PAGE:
Ted Kane said...No problem. Probably would have been better as an email, but it's an interesting question, so I will, in my beneficence, overlook it (in other words, don't sweat it Dude, it wasn't anywhere as bad as the spam and blatant lawyer's ads which I clean out all the time).
Hi and sorry for the OT, but I really want to find something out from someone with criminal law experience, of which I have none:Was the RICO Act used to indict bin Laden in 1998 in the embassy bombings trial?Again, sorry for something this random and thanks if you can help.
I keep seeing this mentioned, but can't seem to substantiate it. The indictment doesn't include the name of the act, nor its section number.
Also, no authoritative source turns up in searches for this reference.
TK Pointed out to me the indictment for bin Laden. To be clear, it's a superceding indictment for the 1998 embassy bombings, not 9/11; I don't think the feds have indicted him for that, choosing instead to treat him as an enemy combatant instead of a criminal.
I'll admit, I didn't read thru the entire indictment. The feds would have to write a fifteen page memo to say "It's raining", including an explanation of its atmospheric causes, chemical composition, immediate and long term effects, and alleging the participation of co-conspirators (known, unknown, and unindicted). I read the headers to see the indicted charges and did a search for "18" to check citations to the federal criminal code. He's right, there's no RICO in it that I can find.
What is criminal RICO?
RICO's primary statutes are under 18 USC sections 1961 (definitions), 1962 (criminalization), & 1963 (punishment). Basically, RICO is a secondary criminalization; it is the combination more than one of a long set of felonies for the purpose of making money. Under 18 USC 1962, the four RICO crimes are
(a) It is illegal to spend money which proceeds, directly or indirectly, from the listed felonious activities.I can't claim to be an expert on either bin Laden or federal RICO. However, I think it would be hard to make this case.
(b) It is illegal to gain or keep control of an organization thru the listed felonious acts or by collecting an illegal debt.
(c) It is illegal for those involved in an organization to further the organization thru the listed felonious acts or by collecting an illegal debt.
(d) Conspiring to do any of the three crimes supra.
Each of the subsections has a defense and the most probable, combining (c) and (d), leads into a nightmare religious argument.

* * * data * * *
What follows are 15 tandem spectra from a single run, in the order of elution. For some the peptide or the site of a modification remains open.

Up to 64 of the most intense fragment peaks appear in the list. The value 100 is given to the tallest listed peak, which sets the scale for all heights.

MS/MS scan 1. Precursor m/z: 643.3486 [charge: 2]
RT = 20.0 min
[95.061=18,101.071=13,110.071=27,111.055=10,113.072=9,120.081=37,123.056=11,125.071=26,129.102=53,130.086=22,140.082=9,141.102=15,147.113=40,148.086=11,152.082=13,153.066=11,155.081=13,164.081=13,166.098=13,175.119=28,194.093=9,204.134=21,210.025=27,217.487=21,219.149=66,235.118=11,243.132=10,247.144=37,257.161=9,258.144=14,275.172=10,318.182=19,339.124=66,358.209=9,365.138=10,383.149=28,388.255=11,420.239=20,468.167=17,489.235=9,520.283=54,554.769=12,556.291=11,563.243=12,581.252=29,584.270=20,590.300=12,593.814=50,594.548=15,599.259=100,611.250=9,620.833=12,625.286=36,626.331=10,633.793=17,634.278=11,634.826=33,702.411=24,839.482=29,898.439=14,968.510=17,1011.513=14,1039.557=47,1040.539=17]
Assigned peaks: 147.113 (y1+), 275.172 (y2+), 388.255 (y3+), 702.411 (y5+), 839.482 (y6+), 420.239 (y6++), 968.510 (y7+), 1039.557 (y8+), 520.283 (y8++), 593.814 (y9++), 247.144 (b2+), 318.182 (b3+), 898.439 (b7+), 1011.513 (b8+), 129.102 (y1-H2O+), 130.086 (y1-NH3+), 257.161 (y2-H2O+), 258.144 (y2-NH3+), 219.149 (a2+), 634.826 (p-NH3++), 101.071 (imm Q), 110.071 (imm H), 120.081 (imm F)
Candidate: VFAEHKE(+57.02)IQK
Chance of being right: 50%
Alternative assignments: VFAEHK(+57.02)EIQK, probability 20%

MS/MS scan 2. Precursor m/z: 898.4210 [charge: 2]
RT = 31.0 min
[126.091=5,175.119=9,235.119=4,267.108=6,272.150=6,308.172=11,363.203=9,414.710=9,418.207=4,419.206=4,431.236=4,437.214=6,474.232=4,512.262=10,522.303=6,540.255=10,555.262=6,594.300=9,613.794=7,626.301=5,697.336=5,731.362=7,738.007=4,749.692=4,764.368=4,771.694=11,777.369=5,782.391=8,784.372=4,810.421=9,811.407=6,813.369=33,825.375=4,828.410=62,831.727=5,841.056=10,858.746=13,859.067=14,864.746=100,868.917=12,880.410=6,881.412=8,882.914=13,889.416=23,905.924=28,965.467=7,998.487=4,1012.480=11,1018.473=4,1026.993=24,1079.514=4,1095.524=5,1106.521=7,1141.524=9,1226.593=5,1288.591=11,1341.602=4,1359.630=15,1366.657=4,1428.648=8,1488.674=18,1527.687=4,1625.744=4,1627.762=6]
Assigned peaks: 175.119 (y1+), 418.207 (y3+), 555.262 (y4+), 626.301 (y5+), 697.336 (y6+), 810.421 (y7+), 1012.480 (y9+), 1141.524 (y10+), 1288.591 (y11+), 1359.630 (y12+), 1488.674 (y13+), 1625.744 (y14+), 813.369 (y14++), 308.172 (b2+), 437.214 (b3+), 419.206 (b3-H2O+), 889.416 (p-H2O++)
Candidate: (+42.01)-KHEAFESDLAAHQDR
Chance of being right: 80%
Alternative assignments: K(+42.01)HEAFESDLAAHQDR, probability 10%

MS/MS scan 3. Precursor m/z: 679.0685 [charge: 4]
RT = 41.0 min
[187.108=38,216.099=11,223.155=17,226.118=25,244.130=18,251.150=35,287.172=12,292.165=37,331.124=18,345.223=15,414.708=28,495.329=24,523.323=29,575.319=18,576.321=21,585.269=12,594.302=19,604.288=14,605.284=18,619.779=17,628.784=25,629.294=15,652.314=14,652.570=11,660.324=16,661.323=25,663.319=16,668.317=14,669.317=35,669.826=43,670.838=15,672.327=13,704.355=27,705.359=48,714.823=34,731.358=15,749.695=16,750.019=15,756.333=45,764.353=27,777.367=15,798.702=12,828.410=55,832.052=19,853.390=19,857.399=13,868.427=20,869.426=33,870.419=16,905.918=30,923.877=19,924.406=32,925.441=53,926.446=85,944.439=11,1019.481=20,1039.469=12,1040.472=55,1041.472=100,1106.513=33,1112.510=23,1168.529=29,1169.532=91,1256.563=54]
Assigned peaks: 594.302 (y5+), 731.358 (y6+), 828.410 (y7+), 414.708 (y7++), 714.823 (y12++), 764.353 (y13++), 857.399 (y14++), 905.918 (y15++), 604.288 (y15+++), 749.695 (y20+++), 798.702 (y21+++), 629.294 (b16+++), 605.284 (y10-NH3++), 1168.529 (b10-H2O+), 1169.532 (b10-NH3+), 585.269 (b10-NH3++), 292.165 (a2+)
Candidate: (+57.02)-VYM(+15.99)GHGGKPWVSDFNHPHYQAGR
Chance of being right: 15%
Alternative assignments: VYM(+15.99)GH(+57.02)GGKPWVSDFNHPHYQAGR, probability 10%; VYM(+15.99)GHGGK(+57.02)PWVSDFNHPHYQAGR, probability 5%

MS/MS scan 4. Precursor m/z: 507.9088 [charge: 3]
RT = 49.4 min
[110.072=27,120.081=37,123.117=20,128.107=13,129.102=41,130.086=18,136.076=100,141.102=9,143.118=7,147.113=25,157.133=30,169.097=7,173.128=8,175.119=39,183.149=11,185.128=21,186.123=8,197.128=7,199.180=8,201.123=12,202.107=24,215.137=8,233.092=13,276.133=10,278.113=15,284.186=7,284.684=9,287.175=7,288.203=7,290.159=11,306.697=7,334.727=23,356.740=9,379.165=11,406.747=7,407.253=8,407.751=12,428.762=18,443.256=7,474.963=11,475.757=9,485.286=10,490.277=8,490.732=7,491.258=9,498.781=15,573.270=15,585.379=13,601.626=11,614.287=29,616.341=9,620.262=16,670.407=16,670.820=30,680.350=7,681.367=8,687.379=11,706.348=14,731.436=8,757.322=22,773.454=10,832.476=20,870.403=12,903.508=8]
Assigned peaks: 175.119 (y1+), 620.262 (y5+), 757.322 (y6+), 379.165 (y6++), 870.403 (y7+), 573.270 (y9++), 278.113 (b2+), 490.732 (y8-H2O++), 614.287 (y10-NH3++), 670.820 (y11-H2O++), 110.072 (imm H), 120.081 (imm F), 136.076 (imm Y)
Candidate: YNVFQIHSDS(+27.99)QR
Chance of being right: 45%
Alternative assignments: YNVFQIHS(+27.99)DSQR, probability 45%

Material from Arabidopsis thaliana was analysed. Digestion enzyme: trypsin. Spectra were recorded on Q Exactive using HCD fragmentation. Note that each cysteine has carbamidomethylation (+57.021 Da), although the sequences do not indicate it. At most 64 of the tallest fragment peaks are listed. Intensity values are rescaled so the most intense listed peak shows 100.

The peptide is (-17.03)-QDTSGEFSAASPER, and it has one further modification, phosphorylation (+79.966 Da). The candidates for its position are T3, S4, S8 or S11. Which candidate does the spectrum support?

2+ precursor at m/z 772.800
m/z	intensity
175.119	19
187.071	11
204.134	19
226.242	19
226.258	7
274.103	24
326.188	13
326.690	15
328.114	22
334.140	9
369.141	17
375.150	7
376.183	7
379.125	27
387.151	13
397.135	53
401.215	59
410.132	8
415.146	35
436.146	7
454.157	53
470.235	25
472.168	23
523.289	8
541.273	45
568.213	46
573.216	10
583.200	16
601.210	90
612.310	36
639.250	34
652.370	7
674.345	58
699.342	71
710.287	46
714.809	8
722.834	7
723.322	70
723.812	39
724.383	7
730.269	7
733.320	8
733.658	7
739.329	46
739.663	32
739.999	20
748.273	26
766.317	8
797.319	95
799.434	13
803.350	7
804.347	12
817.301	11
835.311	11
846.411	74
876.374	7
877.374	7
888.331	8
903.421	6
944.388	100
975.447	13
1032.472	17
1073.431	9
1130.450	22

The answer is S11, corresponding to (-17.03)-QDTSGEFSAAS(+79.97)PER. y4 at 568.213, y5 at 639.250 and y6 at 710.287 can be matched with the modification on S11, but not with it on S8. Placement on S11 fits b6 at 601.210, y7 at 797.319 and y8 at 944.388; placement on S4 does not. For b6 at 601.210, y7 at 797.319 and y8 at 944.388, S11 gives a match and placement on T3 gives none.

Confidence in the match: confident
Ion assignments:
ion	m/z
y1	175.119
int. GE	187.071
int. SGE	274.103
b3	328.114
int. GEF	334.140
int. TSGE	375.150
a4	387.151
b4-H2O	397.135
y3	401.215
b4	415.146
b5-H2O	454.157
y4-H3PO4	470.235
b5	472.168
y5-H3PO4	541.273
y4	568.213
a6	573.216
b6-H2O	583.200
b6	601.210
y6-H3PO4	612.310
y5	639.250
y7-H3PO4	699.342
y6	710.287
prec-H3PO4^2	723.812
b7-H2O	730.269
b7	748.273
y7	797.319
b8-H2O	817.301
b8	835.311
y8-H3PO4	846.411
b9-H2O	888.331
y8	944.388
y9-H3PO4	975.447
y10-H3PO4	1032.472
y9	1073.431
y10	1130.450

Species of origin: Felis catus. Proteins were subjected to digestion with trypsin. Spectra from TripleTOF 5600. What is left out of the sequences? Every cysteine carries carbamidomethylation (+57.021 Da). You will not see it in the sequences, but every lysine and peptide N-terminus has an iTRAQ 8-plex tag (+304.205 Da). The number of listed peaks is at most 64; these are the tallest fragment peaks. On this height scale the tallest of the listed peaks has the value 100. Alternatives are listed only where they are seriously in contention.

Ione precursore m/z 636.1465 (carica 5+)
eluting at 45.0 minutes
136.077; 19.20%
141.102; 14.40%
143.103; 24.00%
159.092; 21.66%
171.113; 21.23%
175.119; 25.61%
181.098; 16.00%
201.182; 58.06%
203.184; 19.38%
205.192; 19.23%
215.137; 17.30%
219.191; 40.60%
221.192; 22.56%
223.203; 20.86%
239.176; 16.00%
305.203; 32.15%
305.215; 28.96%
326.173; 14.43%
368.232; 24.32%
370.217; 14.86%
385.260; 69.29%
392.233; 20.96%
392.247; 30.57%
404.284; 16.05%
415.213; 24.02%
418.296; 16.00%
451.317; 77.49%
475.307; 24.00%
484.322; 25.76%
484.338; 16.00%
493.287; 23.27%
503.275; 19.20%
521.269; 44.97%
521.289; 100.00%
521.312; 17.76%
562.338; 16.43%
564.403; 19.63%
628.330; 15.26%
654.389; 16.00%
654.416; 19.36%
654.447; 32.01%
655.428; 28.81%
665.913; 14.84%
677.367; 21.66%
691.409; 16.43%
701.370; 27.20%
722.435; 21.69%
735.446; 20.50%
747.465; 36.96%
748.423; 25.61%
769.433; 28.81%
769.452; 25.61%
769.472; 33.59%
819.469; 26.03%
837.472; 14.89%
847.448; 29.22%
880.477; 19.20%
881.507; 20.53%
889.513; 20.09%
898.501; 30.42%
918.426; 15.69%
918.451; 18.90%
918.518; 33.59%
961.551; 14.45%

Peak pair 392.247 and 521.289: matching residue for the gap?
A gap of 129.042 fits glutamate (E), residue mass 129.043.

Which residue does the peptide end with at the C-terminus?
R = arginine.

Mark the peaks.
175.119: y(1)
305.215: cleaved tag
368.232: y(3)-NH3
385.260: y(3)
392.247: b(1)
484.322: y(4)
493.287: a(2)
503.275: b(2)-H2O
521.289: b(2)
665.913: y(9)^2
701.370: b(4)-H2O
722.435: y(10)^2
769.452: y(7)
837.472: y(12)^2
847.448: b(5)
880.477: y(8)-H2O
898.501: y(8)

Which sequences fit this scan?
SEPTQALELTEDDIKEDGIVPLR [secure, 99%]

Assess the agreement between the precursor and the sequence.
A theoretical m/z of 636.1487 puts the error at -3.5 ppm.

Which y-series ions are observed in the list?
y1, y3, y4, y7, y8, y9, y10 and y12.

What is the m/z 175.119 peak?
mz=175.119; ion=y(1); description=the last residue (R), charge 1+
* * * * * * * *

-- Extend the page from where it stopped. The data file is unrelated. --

(a) bin Laden is the son of an ultra-rich contractor. He was the source of funds for the organization, not vice-versa.
(b) bin Laden got and maintained control through his finances and demonstrated religious belief.
(c) bin Laden didn't do the bombings himself. However, the case that he was a conspirator can probably be easily made. The only problem is that this opens up a door to a religious argument I'm certain bin Laden would be happy to walk through. His argument would be that he wasn't acting for, or in the name of, al-Qaida. He was acting in God's name, for God's purpose. Do I think the defense would work? No. But why give him an excuse and stage to make such an argument? If the feds stick to a straight primary offense conspiracy (such as murder) whether he did it for God or al-Qaida is not relevant.
Why do people think bin Laden was charged under RICO?
There are a number of possible reasons people think there are RICO charges. From the beginning, attorneys have stated they expect it or that it is the most convictable offense. Putative co-defendants have been convicted under RICO. A civil RICO suit was filed against bin Laden.
The strongest source seems to have been a BBC documentary, The Power of Nightmares, which stated:
In January 2001, a trial began in a Manhattan courtroom of four men accused of the embassy bombings in East Africa. But the Americans had also decided to prosecute bin Laden in his absence. But to do this under American law the prosecutors needed evidence of a criminal organization, because, as with the Mafia, that would allow them to prosecute the head of the organization even if he could not be linked directly to the crime.I've done as thorough a search of non-conspiracy theory websites as I could in a hour or so and I haven't found anything which indicates that, as part of the Trade Center bombing trial, bin Laden was charged with RICO violations or that he was tried in his absence. Federal prosecutors indicted him in his absence, but there's nothing surprising there - no defendant is present when a grand jury indicts him.
Maybe I'm wrong and there's something in the indictment I missed, but it looks to me that the RICO charge is a myth.